For some reason, my memories dating to the mid-1970s involve waking up in the middle of the night to the muffled silence which seems only to come with a lot of snow. It was exciting. I’d finally go back to sleep, only to wake up once more as the flashing red lights of a lone snowplow bounced off my bedroom walls.And then there would be the much-anticipated 6 a.m. phone call letting us know school had been canceled. We’d go dragging our sleds to the top of hills in the fields behind our house. We’d be decked out in those wonderful one-piece snowsuits which allowed us to roll and tunnel in the snow, staying warm and dry. Finally, we’d go inside for a hot meal, leaving boots and snowsuits near the door, making big puddles as the snow melted. There would be rosy-cheeked excitement as we’d pull on the snow clothes once again and head back outside.—Kinna Ohman
The Human Polar Bear
My father swam in our swimming pool in Richmond, Virginia all year long. For a couple of years in the 1970s, he had to cut a hole in the ice in both ends so that he could enter in one hole and come out the other. For two years, WWBT-TV news came and did stories on him with the reporter standing on the ice. I don’t think the pool freezes over any more.—Bruce Ritchie
Long Winters Gone
Here in Southeastern Minnesota along the shore of the Mississippi River, my memories place me sledding down snow-capped bluffs several times a year and walking home in a snowsuit with snow up to my hips. My family members have told stories about all the snow they had “way back when.” They lived on a dairy farm so there were times they couldn’t open the barn doors to milk calves. My dad is a big ice fisherman and complains about the shortened season. —Amber Dulek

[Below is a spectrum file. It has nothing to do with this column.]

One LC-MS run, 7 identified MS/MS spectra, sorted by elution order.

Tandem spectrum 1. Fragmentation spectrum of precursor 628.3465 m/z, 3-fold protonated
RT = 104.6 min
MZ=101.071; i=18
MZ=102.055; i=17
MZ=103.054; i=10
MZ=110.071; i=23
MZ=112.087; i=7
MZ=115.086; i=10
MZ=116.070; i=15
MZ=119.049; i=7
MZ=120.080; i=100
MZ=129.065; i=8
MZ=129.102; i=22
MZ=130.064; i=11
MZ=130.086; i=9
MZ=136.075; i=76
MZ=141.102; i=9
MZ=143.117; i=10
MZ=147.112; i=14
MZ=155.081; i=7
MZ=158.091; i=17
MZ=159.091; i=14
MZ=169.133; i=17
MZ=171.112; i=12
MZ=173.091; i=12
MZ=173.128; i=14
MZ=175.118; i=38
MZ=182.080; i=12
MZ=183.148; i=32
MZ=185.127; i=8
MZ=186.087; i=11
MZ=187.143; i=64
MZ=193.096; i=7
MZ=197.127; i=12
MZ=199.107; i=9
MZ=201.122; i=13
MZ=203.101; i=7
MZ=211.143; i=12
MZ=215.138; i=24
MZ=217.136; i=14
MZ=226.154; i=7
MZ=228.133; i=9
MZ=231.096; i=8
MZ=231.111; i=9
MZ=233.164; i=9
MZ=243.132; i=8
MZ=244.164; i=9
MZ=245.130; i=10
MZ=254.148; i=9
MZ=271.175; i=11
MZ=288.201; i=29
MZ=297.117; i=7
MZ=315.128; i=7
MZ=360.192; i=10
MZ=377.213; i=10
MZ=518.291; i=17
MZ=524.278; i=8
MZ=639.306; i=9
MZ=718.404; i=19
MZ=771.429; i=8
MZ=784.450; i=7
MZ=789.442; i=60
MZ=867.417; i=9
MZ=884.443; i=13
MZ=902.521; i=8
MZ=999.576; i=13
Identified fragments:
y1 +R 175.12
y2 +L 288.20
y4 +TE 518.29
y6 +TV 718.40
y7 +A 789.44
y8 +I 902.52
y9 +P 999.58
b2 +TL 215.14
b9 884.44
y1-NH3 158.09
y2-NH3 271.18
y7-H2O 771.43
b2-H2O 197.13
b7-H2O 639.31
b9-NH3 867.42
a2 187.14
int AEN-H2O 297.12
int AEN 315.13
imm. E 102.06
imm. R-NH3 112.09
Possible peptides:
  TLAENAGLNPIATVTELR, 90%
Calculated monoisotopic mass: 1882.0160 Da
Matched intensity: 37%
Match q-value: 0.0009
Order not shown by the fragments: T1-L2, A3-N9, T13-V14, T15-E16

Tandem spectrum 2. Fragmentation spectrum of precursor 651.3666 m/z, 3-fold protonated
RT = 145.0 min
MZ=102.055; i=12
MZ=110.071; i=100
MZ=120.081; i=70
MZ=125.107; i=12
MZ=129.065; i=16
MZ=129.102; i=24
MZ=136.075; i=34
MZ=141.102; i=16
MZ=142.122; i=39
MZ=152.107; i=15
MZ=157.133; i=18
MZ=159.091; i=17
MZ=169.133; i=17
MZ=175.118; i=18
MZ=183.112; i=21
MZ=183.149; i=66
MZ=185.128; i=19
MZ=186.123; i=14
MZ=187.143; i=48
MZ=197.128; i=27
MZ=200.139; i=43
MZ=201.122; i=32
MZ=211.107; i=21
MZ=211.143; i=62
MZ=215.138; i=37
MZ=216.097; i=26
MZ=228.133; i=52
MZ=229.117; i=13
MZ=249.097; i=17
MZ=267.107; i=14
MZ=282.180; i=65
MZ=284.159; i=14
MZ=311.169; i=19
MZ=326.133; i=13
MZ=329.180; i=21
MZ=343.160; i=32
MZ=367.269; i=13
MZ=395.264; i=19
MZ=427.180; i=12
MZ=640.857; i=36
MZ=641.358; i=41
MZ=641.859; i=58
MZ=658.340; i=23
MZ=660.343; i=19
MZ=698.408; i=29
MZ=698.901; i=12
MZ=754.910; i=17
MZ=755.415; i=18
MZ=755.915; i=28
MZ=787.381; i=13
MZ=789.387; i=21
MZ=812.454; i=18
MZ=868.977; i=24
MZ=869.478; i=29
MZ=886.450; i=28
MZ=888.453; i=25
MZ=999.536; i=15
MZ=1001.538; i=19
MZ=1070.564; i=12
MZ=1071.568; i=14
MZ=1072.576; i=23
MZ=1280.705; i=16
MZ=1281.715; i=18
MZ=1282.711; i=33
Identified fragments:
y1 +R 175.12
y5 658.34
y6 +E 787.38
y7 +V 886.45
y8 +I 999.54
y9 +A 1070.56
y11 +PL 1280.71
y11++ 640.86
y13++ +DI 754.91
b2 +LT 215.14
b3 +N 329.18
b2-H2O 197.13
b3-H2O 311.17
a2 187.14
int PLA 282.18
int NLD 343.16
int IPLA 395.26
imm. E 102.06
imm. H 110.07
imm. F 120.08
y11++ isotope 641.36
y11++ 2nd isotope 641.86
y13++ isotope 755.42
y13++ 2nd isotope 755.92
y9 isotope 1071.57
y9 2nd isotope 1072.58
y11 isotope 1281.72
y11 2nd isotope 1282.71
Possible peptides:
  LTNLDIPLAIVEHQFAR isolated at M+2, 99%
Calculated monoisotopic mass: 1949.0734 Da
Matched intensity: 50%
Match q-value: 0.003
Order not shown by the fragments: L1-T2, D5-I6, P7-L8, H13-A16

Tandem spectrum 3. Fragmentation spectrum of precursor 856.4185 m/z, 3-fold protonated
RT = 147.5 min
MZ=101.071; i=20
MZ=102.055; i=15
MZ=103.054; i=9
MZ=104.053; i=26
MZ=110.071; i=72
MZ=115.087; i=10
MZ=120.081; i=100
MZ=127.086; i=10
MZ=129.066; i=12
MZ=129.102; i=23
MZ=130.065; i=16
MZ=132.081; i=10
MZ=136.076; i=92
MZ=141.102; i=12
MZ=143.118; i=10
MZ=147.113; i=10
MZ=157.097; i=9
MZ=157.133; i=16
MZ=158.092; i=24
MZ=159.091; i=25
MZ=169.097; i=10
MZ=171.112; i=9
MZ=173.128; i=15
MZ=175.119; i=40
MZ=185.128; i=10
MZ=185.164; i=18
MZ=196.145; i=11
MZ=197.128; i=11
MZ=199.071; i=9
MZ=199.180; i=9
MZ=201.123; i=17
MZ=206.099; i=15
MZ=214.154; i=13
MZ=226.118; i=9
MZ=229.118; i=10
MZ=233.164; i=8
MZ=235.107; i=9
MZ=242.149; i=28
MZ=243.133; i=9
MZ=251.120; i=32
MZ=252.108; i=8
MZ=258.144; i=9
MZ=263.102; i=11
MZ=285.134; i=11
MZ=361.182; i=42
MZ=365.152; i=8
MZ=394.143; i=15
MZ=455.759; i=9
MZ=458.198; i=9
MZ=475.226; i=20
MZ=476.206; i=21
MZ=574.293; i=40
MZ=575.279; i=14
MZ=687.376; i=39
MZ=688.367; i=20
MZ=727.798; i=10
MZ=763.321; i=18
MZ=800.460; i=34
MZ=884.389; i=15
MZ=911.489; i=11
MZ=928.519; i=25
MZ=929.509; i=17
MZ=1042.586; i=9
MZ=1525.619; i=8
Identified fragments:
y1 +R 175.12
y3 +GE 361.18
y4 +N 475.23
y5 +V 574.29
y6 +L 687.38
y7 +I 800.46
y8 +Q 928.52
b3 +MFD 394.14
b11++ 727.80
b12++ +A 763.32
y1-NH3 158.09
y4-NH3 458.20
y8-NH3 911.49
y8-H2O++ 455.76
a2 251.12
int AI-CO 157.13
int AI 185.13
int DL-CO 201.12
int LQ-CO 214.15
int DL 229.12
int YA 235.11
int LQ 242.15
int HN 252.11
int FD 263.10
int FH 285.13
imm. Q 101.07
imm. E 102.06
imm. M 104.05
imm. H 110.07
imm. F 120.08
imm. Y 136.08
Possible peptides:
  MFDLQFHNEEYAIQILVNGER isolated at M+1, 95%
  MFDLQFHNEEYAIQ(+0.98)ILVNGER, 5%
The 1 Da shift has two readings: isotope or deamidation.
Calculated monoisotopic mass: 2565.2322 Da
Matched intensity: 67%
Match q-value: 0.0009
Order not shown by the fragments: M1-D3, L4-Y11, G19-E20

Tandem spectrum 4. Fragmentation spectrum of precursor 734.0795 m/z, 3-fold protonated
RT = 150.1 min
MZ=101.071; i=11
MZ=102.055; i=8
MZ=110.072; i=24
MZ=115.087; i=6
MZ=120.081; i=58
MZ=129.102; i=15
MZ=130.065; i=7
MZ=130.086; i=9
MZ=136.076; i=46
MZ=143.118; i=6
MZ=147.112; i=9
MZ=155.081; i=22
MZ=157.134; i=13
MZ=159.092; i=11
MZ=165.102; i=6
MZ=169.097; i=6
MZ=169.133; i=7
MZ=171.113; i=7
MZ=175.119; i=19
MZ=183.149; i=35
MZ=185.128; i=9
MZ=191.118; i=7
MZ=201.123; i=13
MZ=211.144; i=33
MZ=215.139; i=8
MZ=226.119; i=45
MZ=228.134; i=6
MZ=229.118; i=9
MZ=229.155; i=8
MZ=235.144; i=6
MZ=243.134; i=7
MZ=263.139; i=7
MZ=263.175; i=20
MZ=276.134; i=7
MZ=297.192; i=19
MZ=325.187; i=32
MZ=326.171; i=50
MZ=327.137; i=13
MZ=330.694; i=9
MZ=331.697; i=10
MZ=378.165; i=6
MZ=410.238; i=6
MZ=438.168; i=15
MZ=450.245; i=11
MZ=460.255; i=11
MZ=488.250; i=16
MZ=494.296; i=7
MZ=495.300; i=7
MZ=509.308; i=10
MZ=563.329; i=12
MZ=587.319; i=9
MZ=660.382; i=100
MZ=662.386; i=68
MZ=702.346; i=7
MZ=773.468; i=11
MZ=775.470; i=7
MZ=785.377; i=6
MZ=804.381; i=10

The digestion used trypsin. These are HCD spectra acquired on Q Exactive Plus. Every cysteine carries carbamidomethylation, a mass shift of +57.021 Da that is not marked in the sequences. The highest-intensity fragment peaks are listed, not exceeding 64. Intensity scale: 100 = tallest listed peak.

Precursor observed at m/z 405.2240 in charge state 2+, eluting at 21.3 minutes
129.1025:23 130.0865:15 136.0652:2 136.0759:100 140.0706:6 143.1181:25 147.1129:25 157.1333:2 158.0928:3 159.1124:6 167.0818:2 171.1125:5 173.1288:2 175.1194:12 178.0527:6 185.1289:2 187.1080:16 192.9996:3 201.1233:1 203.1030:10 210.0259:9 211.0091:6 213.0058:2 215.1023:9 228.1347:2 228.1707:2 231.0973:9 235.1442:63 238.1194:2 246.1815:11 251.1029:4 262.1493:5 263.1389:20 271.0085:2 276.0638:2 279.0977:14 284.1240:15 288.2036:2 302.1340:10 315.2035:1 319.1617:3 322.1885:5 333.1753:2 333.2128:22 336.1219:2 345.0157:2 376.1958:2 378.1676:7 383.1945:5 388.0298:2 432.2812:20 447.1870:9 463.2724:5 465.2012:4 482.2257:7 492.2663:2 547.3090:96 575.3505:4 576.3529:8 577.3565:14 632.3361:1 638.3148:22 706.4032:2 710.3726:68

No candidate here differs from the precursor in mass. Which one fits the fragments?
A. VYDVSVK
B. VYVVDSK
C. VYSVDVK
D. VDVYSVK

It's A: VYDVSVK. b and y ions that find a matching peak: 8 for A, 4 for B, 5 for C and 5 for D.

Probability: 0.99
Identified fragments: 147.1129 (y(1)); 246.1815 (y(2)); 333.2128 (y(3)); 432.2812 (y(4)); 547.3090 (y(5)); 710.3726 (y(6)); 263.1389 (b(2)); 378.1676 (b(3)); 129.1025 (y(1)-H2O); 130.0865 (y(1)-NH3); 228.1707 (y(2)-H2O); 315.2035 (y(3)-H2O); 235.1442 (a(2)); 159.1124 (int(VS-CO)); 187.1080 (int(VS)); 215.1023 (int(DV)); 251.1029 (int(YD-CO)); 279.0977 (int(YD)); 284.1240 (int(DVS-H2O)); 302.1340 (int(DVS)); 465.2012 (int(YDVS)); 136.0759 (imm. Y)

Santa and the Storm
We lived in Blandford in the Berkshires in Western Massachusetts when I was in grammar school from 1943 to 1951. I remember only one year when it did not snow before Christmas. I was pretty worried because I still believed in Santa Claus and couldn’t imagine how he was going to arrive without snow.The whole town was shut down for an ice storm in 1943 or 1944, when literally about one third of the trees fell over from heavy ice, and the electricity was off for two weeks. I remember that time as beautiful but a little scary. —Bette Hileman
It was the early 1960s, in Pocatello, Idaho on the Snake River Plain at about 4,500 feet—high, cold, windy desert. I was in junior high and had to walk two blocks to Greenacres Elementary to catch the bus. It was 30 degrees below zero one morning, but school was on, so I bundled up and made it to the bus stop, standing there with my fellow adolescents for at least an hour. The next day it only reached -29, and school was canceled. For years afterward I grumbled that they should have closed school on day one if they were going to close it on day two when it was actually warmer. But I suspect they really closed school not out of fear of kids getting frostbite, but because the drivers didn’t want to undergo the torture of getting their bus engines to turn over. It was that kind of town. —Valerie Brown